Despite being the capital city of many kingdoms over centuries, Delhiís fortunes picked up only after the British made it the capital of India in 1911. As the chief commissionerís province since 1912, it was fully under the control of the Central government. This arrangement lasted until the Constitution of independent India came into force in 1950.
The state reorganization commission of 1956 allowed Delhi a municipal corporation which, like all local self-government institutions in India, was fairly powerless. A metropolitan council was later created in 1966. Thus, until 1993, when the status of a self-governing Union territory was conferred on it by the 69th constitutional amendment, the Union government effectively administered Delhi.
The first elections to the Delhi legislature under the 69th amendment in 1993 brought the BJP to power. The Congress was then in power at the Centre. And when the Congress won the state elections in 1998, a BJP-led government was in power in New Delhi.
The irony goes further. Section 48 of the transaction of business rules, which makes it mandatory for the Delhi government to get prior approval of the Centre before introducing a bill in the legislative assembly, was in place when the Congress and the United Front were in power at the Centre. The BJP then had control of the Delhi government. The Congress then had no problems with the section, but is creating a furore against its re-imposition now when it is in power in the state. The BJP, on the other hand, which had deleted this section for its own government in the state, has re-imposed it now that it is no longer ruling Delhi. The Congress is naturally incensed at this move just a year before the assembly elections in the state.
But the question is: how should the national capital of India be governed' What should be the extent of control of the Centre on the Delhi government' Why donít the two come to an understanding whereby the city government does not embarrass the Centre and vice versa, on key managerial and security issues'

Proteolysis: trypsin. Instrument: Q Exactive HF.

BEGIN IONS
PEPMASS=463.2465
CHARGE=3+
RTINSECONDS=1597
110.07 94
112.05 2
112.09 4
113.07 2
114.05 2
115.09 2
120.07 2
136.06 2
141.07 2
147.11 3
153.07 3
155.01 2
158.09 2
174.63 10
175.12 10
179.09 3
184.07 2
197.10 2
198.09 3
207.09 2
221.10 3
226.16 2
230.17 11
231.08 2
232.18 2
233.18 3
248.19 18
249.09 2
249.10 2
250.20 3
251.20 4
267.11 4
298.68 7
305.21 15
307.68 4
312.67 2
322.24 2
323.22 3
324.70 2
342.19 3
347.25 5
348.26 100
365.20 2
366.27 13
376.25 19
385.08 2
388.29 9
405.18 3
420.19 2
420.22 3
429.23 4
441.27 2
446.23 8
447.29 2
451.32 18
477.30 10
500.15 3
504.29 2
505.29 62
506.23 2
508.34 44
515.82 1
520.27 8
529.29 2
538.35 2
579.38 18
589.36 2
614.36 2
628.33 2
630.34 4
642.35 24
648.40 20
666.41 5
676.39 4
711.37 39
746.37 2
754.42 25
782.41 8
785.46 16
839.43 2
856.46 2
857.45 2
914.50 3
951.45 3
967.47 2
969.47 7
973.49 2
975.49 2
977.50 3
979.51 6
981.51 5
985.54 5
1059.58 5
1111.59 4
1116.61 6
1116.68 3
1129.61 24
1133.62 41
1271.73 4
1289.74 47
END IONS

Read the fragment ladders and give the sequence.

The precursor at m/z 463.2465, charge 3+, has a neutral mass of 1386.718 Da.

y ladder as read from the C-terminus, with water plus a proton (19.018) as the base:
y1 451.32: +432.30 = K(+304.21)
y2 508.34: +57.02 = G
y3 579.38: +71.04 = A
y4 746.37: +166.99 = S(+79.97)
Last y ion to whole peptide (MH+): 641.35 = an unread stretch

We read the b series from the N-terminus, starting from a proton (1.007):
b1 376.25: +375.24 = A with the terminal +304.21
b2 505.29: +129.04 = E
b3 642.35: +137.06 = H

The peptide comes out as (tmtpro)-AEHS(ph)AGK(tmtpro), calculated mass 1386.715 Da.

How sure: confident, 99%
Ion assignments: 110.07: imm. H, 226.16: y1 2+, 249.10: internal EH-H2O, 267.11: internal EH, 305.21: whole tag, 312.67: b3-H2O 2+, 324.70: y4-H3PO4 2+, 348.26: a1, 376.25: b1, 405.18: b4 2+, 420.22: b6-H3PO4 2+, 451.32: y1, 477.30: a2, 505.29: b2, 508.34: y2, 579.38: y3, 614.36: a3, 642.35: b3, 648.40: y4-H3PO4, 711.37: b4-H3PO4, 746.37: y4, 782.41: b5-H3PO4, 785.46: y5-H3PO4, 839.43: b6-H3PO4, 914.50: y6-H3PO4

Most capital cities of the world have their own city governments, with separate politico-administrative units delinked from the provincial or regional government. In most of them the mayor, either directly elected or indirectly, is the most visible face of the government. In many of them, the police is controlled by the city government, an arrangement that has been fairly amicable.
Many of them have lately moved towards representative government. In 1989, Canberra got its first directly elected legislature and chief minister after a prolonged demand for self-government. Since 2001, London has the Greater London Authority, represented by an elected mayor, working with a directly elected assembly. Also, for the first time since the seat of government shifted to Berlin after unification, the German administration is making innovations in the city government, so as to give it greater autonomy.
Capital cities have national and international functions and responsibilities, which at times may be much beyond the scope, capacities and resources they command. Since the capital city is a countryís window to the world, the administrations of the city and nation should share a complementary relationship which goes beyond narrow partisanship in order to ensure good governance.
Why then canít political parties in India rise above their narrow interests and resolve their turf war over Delhi to give Indiaís national capital a good and representative government' This will not only help the political parties, but also benefit the citizens.